Iliotibial Band Syndrome
Iliotibial band syndrome is a condition that commonly presents in runners and typically causes pain at the outer aspect of the knee where the iliotibial band (ITB) crosses the knee joint.
A thorough subjective and objective examination from a physiotherapist is usually sufficient to diagnose Iliotibial band syndrome. Investigations such as an ultrasound or MRI may be used to assist with diagnosis.
Treatment for Iliotibial band syndrome
Most cases of Iliotibial band syndrome settle well with appropriate physiotherapy. This requires careful assessment by the physiotherapist to determine which factors have contributed to the development of the condition, with subsequent correction of these factors.
The success rate of treatment is largely dictated by patient compliance.
The key components of treatment
The patient rests sufficiently from ANY activity that increases their pain until they are symptom free. Activities which place large amounts of stress through the ITB should be minimised, these include: running, squatting, jumping, and going up and down stairs.
Exercising into pain must also be avoided. This allows the body to begin the healing process in the absence of further tissue damage. Once the patient can perform these activities pain free, a gradual return to these activities is indicated provided there is no increase in symptoms.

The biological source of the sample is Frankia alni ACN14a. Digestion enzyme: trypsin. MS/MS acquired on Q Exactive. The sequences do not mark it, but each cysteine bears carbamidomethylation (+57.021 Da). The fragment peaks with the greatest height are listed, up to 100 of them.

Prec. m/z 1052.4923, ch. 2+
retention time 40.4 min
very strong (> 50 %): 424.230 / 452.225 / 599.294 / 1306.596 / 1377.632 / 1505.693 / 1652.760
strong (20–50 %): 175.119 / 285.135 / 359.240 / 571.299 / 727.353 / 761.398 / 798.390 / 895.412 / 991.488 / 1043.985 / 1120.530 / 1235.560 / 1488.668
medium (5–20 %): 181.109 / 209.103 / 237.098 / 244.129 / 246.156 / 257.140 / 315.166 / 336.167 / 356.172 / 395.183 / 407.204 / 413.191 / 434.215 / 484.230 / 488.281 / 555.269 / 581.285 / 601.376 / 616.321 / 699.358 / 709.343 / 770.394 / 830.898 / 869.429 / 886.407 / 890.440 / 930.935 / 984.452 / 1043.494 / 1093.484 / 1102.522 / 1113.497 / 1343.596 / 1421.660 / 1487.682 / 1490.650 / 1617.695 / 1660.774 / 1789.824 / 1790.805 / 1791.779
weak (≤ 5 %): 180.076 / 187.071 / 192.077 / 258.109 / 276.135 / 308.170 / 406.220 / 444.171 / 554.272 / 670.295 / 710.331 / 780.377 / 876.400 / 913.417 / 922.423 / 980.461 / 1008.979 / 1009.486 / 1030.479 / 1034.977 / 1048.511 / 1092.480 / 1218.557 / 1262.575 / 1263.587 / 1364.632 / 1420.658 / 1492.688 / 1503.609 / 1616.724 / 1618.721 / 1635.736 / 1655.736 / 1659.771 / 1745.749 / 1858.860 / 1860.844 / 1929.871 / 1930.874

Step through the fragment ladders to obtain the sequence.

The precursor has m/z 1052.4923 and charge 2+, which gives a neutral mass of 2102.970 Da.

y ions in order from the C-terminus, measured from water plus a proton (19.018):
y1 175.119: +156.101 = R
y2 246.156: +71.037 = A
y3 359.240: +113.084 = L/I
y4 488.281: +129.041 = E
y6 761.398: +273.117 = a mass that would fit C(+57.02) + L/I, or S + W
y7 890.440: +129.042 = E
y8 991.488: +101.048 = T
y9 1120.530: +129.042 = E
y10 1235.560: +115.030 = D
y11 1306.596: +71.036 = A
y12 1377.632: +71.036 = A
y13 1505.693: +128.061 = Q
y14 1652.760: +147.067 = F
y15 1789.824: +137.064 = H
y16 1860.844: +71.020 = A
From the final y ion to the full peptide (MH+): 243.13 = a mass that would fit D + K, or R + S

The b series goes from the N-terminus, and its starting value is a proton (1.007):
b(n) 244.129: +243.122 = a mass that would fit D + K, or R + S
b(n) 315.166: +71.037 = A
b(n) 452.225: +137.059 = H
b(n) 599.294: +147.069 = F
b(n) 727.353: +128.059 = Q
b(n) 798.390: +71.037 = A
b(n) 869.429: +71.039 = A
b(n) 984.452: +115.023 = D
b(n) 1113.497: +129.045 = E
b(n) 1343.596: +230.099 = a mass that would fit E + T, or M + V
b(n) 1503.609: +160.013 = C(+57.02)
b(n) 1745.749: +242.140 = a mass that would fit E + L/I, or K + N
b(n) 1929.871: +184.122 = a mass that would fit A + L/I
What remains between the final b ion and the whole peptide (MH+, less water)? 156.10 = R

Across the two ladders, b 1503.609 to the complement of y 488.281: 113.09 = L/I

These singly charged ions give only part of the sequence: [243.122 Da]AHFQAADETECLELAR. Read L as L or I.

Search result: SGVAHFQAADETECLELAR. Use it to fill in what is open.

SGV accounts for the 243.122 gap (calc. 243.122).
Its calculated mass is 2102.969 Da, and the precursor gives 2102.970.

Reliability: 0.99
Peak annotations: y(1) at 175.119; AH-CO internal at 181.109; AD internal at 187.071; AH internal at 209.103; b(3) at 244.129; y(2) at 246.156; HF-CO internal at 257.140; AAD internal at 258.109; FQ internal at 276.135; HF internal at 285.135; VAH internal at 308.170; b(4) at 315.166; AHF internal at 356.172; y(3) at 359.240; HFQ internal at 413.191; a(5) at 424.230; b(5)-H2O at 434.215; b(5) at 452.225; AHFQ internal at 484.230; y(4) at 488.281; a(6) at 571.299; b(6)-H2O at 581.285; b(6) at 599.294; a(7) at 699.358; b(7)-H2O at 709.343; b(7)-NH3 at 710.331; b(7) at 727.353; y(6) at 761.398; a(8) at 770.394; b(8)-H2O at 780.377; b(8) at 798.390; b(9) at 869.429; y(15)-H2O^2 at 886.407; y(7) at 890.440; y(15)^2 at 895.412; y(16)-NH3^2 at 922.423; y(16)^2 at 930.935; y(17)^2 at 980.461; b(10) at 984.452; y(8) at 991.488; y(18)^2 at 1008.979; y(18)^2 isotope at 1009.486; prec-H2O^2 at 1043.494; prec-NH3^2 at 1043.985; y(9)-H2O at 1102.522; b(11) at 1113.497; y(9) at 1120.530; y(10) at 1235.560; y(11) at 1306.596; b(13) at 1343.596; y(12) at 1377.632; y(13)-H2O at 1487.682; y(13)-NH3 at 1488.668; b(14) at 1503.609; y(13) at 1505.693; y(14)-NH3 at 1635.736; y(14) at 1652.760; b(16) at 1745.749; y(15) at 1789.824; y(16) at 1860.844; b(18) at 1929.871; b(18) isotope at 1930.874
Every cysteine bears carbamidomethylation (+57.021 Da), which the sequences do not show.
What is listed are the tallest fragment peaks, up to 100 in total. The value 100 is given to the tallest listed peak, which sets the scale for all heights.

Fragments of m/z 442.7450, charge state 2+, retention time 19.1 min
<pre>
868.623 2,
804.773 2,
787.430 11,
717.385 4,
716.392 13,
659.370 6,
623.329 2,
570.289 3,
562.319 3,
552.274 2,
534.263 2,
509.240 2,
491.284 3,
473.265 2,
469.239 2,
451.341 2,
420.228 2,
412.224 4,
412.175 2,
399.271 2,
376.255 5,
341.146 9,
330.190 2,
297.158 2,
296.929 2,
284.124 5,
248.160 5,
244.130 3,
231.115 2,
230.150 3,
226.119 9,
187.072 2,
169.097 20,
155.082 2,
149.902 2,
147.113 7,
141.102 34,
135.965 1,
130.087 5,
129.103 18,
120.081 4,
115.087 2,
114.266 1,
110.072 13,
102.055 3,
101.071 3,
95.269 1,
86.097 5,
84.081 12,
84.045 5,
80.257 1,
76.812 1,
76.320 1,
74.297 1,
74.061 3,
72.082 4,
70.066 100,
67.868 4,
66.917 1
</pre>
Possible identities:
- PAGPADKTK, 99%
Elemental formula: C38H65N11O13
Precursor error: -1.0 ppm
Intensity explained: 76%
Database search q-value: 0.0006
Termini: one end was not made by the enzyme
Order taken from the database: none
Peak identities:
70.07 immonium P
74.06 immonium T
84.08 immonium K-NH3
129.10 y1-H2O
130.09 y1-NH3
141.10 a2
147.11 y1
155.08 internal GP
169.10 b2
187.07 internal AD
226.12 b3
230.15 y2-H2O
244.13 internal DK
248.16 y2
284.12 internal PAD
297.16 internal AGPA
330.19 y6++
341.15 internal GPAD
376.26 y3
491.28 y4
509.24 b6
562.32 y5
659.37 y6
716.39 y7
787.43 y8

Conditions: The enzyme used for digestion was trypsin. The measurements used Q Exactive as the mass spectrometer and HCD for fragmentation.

Ignoring symptoms or adopting a ‘no pain, no gain’ attitude is likely to lead to the problem becoming chronic. Immediate, appropriate treatment in patients with this condition is essential to ensure a speedy recovery. Once the condition is chronic, healing slows significantly resulting in markedly increased recovery times.
The R.I.C.E regime is beneficial in the initial phase of the injury (first 72 hours) or when inflammatory signs are present (i.e. morning pain or pain with rest). This involves resting from aggravating activities, regular icing,
The use of a compression bandage and keeping the leg elevated.
Anti-inflammatory medication may also significantly hasten the healing process by reducing the pain and swelling associated with inflammation.
Exercises, patients should perform pain-free flexibility and strengthening exercises as part of their rehabilitation to ensure an optimal outcome. One of the key components of rehabilitation is pain-free stretching of the ITB along with pain-free strengthening of the vastus medialis obliquus muscle (VMO). This is often in combination with core stability, pelvic and gluteal strengthening exercises to improve the control of the knee with weight-bearing activities.
Your Physiotherapist can advise which exercises are most appropriate for the patient and when they should be commenced.
Stretch of the Month
Stretch and strengthen your quadriceps and hamstring muscles. Here is a stretch you can try:
- Stand with your weight on your right leg and your left leg crossed in front of it.
- Rest your left hand on the wall beside you and lean your body weight into the wall.
- Push your hips out towards your right side.
- Hold for 30 seconds each side.
PAUSE – Spend some time each day getting quiet and tuning in.
BREATHE – Conscious awareness of you natural breath, gently in and gently out. Take three breaths to calm you down in any stressful situation.
ALIGN – Feeling the rhythm of the day, the season and how you feel in the moment.
BATHE – take a long soak in a bath with a few drops of Lavender oil or Epsom salts, light a candle and allow yourself some “you’ time.
TURN OFF – all devices, TV’s, radios, internet. We are overloaded, full to the brim! Give your nervous system and a well deserved rest.